Corneal transplantation is the most effective method to treat corneal endothelial dysfunction, where it suffers from donor ... CECs in vivo have a limited capacity in proliferation, and loss of a significant number of CECs results in corneal edema called ... Here, we explored molecular markers to discriminate CECs from other cell types in the human body by integrating the published ... However, the currently used markers are far from satisfactory because of their non-specific expression in other cell types. ...
Electrophysiological Investigation of Cultured Human Corneal Endothelial Cells. 1Mergler S., 2Dannowski H., 3Bednarz J., 3 ... Methods: Primary cultures from human corneal endothelium as well as the permanent cell line HCEC-SV-40 were established (Exp ... In addition, FGF receptors in HCE-SV40 cells could be expressed at higher levels than in HCEC cells. These data about Ca2+ ... So far, there are no investigations in human corneal endothelium about Ca2+ channels. Putative Ca2+ channel activities and Ca2+ ...
... ... In this study we demonstrate that cultures of corneal endothelial cells display reduced migration in scratch wound assays, and ... Our results indicate a potential role for Eph receptor signalling during corneal endothelial cell migration via changes in ... Two Eph receptors, EphA1 and EphA2, were subsequently detected in corneal endothelial cells, and their potential involvement ...
... corneal endothelial cell (CEC) sheets and the use of medications to treat corneal endothelial dysfunction [1-3]. Recently, a ... In human corneal endothelial cells, P120-catenin nuclear translocation and endothelial proliferation induced by p120 siRNA ... introduced collagenase for isolating human corneal endothelial cells from the Descemet membrane in cell cultures [33]. In ... ROCK inhibitor converts corneal endothelial cells into a phenotype capable of regenerating in vivo endothelial tissue. Am J ...
We used 130 corneal endothelial cell images following one type of corneal transplantation (Descemet stripping automated ... We are developing automated analysis of corneal-endothelial-cell-layer, specular microscopic images so as to determine ... Quantitative and qualitative evaluation of deep learning automatic segmentations of corneal endothelial cell images of reduced ... "Quantitative and qualitative evaluation of deep learning automatic segmentations of corneal endothelial cell images of reduced ...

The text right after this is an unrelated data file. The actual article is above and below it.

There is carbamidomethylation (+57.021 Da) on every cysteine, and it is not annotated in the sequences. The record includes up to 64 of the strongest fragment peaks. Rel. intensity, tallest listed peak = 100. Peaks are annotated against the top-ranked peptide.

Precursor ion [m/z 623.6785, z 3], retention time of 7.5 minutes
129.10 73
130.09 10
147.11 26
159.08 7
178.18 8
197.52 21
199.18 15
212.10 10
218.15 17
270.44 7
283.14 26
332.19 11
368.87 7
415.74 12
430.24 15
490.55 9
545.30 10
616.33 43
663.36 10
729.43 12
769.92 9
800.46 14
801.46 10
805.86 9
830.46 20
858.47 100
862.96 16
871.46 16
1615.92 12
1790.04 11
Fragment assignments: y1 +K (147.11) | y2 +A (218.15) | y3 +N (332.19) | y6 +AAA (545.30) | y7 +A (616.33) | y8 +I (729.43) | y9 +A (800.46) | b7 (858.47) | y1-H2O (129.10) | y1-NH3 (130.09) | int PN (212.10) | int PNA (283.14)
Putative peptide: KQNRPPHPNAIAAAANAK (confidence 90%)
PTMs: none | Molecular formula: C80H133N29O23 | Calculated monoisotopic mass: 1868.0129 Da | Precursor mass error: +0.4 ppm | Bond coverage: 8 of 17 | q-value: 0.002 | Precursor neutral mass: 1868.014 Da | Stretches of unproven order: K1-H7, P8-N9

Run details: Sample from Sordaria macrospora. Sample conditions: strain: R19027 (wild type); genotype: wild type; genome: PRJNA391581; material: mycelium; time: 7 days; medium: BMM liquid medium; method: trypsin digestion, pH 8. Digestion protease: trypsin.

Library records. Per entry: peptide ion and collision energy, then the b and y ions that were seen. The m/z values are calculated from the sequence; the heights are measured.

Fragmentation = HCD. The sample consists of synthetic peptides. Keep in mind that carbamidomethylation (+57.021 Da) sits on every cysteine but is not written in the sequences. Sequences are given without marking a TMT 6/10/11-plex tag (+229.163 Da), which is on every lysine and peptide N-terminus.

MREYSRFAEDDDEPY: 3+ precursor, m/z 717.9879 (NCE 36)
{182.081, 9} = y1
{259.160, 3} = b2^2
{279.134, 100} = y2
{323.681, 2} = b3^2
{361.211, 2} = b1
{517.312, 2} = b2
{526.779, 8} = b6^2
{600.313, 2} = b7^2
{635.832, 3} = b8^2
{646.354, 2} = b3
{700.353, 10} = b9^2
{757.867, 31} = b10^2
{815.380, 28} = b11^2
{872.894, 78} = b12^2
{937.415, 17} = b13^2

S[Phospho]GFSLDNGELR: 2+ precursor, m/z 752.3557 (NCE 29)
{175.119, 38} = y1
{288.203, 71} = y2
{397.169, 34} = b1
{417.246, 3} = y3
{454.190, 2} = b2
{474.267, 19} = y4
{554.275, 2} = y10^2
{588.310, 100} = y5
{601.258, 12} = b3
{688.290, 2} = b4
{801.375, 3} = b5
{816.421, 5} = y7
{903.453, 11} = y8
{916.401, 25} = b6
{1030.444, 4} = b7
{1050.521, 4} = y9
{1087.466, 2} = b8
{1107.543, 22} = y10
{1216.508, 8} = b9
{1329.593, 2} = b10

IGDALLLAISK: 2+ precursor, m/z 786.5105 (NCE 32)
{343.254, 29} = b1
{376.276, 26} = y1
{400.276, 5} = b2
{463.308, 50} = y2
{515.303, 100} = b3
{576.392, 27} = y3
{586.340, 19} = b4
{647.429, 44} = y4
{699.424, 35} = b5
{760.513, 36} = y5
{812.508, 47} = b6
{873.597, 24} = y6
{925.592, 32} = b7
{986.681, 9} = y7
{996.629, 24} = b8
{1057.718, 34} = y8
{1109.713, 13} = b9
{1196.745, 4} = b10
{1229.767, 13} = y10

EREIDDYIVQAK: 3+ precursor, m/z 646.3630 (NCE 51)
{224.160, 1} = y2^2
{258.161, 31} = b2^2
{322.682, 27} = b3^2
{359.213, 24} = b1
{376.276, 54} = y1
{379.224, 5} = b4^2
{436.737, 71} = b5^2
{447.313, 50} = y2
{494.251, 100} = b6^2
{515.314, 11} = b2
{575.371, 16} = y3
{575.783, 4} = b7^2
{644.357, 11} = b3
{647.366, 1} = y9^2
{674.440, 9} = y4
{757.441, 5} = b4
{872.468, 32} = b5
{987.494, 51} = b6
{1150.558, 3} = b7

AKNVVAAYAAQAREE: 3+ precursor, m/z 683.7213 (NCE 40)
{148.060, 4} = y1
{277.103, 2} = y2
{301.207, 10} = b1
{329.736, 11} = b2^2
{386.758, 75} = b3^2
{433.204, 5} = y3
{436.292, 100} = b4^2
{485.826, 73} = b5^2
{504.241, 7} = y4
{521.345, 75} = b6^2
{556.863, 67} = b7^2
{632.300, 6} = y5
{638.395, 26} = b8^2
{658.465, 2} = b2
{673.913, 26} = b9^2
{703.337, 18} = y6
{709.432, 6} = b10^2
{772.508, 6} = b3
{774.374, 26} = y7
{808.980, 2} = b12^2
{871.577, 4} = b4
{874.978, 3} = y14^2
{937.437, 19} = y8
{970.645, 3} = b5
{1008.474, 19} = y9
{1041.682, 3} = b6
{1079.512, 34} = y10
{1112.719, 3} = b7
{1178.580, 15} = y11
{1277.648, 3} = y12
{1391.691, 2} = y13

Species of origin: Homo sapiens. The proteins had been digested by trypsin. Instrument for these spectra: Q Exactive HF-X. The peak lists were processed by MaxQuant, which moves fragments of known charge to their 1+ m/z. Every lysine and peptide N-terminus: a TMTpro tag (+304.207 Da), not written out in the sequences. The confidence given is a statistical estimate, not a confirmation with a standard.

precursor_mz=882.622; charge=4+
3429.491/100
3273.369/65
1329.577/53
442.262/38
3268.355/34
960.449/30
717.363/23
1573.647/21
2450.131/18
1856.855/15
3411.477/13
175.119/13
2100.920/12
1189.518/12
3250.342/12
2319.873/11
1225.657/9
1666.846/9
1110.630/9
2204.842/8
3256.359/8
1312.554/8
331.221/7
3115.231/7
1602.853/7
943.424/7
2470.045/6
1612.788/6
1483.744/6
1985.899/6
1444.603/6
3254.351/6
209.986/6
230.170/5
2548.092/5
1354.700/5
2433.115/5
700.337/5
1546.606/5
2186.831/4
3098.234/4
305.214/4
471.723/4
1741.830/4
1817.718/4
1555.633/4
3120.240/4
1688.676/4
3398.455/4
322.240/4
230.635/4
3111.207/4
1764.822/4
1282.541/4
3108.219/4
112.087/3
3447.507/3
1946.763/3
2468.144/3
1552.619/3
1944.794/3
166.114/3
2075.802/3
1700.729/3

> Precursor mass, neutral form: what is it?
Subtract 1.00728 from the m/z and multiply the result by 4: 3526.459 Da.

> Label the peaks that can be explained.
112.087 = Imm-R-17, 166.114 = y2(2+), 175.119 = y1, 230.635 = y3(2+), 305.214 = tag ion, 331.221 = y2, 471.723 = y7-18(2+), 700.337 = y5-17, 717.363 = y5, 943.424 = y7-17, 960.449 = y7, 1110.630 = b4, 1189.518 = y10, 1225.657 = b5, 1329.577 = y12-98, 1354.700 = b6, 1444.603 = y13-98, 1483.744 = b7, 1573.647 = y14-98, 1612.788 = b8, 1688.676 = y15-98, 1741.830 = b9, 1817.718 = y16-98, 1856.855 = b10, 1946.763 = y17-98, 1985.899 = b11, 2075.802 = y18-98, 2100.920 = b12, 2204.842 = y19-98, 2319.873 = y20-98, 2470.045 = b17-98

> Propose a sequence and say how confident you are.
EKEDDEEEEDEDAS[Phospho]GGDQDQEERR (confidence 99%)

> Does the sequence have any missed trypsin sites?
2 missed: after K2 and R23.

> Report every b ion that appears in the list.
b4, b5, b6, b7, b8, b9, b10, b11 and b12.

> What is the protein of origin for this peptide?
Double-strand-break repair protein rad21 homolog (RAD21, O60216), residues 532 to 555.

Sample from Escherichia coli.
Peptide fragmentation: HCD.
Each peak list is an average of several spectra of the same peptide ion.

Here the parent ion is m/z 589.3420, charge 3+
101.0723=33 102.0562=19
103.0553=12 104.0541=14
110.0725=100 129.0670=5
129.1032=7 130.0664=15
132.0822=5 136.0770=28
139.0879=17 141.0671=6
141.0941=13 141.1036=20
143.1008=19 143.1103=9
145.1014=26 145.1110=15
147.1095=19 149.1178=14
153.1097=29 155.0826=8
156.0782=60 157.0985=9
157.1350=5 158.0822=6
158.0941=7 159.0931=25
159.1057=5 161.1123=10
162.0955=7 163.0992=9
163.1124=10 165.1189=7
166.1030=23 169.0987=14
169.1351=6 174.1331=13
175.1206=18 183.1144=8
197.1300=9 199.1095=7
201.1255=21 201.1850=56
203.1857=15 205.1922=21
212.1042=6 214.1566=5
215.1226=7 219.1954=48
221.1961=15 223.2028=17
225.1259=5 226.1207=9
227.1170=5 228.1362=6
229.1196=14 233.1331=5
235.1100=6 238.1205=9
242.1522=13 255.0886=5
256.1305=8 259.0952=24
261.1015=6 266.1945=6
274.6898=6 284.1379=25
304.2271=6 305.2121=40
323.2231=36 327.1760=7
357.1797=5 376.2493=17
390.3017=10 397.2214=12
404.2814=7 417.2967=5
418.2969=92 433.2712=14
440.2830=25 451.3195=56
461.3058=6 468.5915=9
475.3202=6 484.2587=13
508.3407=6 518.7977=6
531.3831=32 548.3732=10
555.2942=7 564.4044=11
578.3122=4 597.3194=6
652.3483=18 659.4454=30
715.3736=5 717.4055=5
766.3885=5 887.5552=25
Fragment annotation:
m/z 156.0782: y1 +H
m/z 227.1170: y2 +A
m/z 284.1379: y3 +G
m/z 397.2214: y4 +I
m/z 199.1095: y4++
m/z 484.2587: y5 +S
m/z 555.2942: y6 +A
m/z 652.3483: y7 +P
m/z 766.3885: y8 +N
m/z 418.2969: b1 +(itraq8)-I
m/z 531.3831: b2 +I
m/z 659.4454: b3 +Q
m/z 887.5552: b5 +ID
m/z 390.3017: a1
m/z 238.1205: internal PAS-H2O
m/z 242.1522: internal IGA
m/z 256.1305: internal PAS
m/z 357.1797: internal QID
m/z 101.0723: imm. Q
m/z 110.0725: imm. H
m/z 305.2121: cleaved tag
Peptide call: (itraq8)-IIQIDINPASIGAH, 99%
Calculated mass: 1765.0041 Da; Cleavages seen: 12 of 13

Presence of healthy endothelial cells, in this case the corneal grafts cells, may trigger a regeneration process [9]. Such ... Increase in endothelial cell density, decrease in central corneal thickness (CCT), recovery of corneal transparency, and ... Corneal clearance and central endothelial cell repopulation despite graft detachment after Descemet membrane endothelial ... Alternatively, transplantation of cultured donor-derived corneal endothelial cells or differentiated stem cells may also ...
This suggests that stabilization is useful for studying the plasticity of the corneal endotheliums morphology, and ... The addition of a stabilization step during CEC culture improves the cells morphology and molecular identity, which agrees ... Cell surface markers of functional phenotypic corneal endothelial cells. Okumura N, Hirano H, Numata R, Nakahara M, Ueno M, ... Arresting Proliferation Improves the Cell Identity of Corneal Endothelial Cells in the New Zealand Rabbit Carlos-Alberto ...
Purpose To observe the most peripheral region of the corneal endothelial cell (CEC) layer as long as optically recordable by ... Panoramic view of human corneal endothelial cell layer observed by a prototype slit-scanning wide-field contact specular ... Panoramic view of human corneal endothelial cell layer observed by a prototype slit-scanning wide-field contact specular ... Results Corneal endothelial images from near the surgical limbus to limbus in all eyes were clearly recorded and panoramic ...
... and endothelial permeability in patients with endothelial cell counts under 900 cells/mm2 as a result of endothelial cell ... RESULTS: Mean (SEM) endothelial cell density of the TECD eyes increased from 642 (41) cells/mm2 to 849 (50) cells/mm2 at 4 ... Long term changes in human corneal endothelium following toxic endothelial cell destruction: a specular microscopic and ... Long term changes in human corneal endothelium following toxic endothelial cell destruction: a specular microscopic and ...
... engineer surgical grafts containing normal human corneal endothelial cells to meet global corneal shortage and for endothelial ... Consequently, proliferating human corneal endothelial cells maintained a hexagonal shape with junctional expression of N- ... This phenomenon explains poor regenerative capacity of in vivo human corneal endothelial cells during aging, injury, and ... This study demonstrated that the conventional approach of expanding human corneal endothelial cells by disrupting contact ...